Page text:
My mother was always trying to reassure me, her optimism unflinching. "They'll be sorry they didn't hire you. All the studies say that slow starters are more likely to become billionaires."

"What study was that, Mom?"

"I read it in the dentist's office."

It feels like I'm back in elementary school where I had failure written all over me. What seemed to come effortlessly for everyone else was torture for me.

"Cassie, try not to hold your pencil like a spike," the teacher would urge, breathing down my neck like a truant officer and wincing at my abominable handwriting. "And stop sucking on your lip so hard. Lord, you'll tear it to pieces. Why don't you just take a deep breath and start over later."

That was the signal I eventually waited for–she gave up and so did I. You'd think she'd put a stop to my misery but the fact was she just didn't get it and neither did anyone else. The rest of the year I was either "sick" or late on Fridays, very late. It didn't make any difference, I was the dunce in the corner with a scarlet D on my chest.

Sometimes I'd hear a friend of my mother's talking about her child, little Stacy or darling Susie. "My daughter is amazing. She just woke up one morning and could read everything."

"Is that so?" my mother would reply in a monotone. "What a marvel."

I kept thinking, "Why didn't that happen to me?" When would I "just wake up" and be able to read? And then later, with each mounting failure, "What's so great about reading anyway?"

My mother would sit with me for hours reading things she thought I'd like. Her favorite was an illustrated anthology of Greek myths. We read about gods and heroes like Athena, Diana, Aphrodite, Zeus. The stories I liked the most were the ones where humans changed into birds or beasts or flowers. But my mother liked the stories where the gods bestowed special powers on mortals. I guess that's why she named me Cassandra. After the beautiful goddess who could see the future. She loved the magic–that's what she was hoping for me when she'd hand me the book–but I still couldn't read a word.

In junior high, I made up the plots of the books I read based on the first and last chapters. As a result, my test scores on comprehension were all over the place. Sometimes I guessed right.

Sometimes I didn't. I was a whiz at basic algebra, but if I had to solve how far Mr. Smith traveled on a train from his home in Phoenix to his regional office in Albuquerque and at what velocity it collided with a freight train carrying textiles to Tucson–well, you get the picture. All through school, kids whispered "dim" or "dense" or "dumbbell." Not my friends, though. We never talked about my "problem." Mostly, they were oblivious. They'd always get rewarded with As and I'd get my usual Ds.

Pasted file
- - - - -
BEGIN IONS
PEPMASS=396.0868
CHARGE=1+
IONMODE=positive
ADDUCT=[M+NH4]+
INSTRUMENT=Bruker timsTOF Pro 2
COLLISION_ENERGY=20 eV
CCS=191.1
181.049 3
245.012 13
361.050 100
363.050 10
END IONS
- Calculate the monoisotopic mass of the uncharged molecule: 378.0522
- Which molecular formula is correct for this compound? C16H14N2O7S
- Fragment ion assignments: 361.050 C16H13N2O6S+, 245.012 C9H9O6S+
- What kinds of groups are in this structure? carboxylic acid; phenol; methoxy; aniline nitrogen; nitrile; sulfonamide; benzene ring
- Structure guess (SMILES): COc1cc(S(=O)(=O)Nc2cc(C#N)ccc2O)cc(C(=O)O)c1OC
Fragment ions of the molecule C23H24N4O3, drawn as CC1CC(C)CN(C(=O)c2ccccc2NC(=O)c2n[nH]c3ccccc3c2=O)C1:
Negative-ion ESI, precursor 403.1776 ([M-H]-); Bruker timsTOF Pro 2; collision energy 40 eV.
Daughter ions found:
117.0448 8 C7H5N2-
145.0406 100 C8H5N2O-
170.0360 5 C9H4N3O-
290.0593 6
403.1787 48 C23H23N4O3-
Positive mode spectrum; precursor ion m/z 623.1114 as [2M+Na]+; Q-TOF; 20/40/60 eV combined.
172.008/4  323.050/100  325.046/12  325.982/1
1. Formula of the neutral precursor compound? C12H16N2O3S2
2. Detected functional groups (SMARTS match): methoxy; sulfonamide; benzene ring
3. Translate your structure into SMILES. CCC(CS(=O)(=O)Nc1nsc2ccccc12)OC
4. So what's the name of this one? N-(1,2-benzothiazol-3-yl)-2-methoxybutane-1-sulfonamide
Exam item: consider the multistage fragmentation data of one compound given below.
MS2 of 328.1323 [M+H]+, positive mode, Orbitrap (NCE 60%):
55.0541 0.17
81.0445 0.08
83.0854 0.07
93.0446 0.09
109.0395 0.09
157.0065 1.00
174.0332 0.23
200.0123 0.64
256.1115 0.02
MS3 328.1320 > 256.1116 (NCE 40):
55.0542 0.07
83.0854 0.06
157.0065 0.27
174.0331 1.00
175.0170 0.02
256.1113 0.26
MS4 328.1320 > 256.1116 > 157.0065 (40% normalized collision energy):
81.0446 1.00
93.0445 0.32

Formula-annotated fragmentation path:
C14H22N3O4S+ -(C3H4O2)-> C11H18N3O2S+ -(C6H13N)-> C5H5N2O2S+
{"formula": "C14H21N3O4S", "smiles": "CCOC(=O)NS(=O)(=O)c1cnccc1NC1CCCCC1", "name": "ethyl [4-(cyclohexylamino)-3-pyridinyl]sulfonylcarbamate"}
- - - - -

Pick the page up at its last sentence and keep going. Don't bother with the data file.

"God, Cassie, that test was so easy," they'd say incredulously.

"I didn't study." I'd laugh, like it meant nothing. Heathers became my favorite movie.

Eventually, I figured out the way to survive. Most kids do. I hid my tests and assignments like they were pornography. When my mother asked how I did on my spelling test, I'd say, "Great," and if she questioned me about my homework, I'd tell her, "I did it at school." "Doing it at school" meant shoving it in my desk along with a half dozen other worksheets I found impossible to complete. I'd always get found out, of course. The teacher would call my mother, who'd ask, "What's the matter with you?" We'd spend holiday weekends completing all the work that everyone else had finished during school. The threat of "special ed" loomed over me like a death sentence.

So the masquerade went on. I made small strides. But mostly I feigned boredom or talked to my neighbor. In the meantime, my imagination soared. I made up words. I invented spelling. I created wild fantasies in my mind that were ever so much more entertaining than anything I tried to read at school.

"Once upon a time, a bunch of mean, foulmouthed bullies wandered into the woods to gather berries . . ."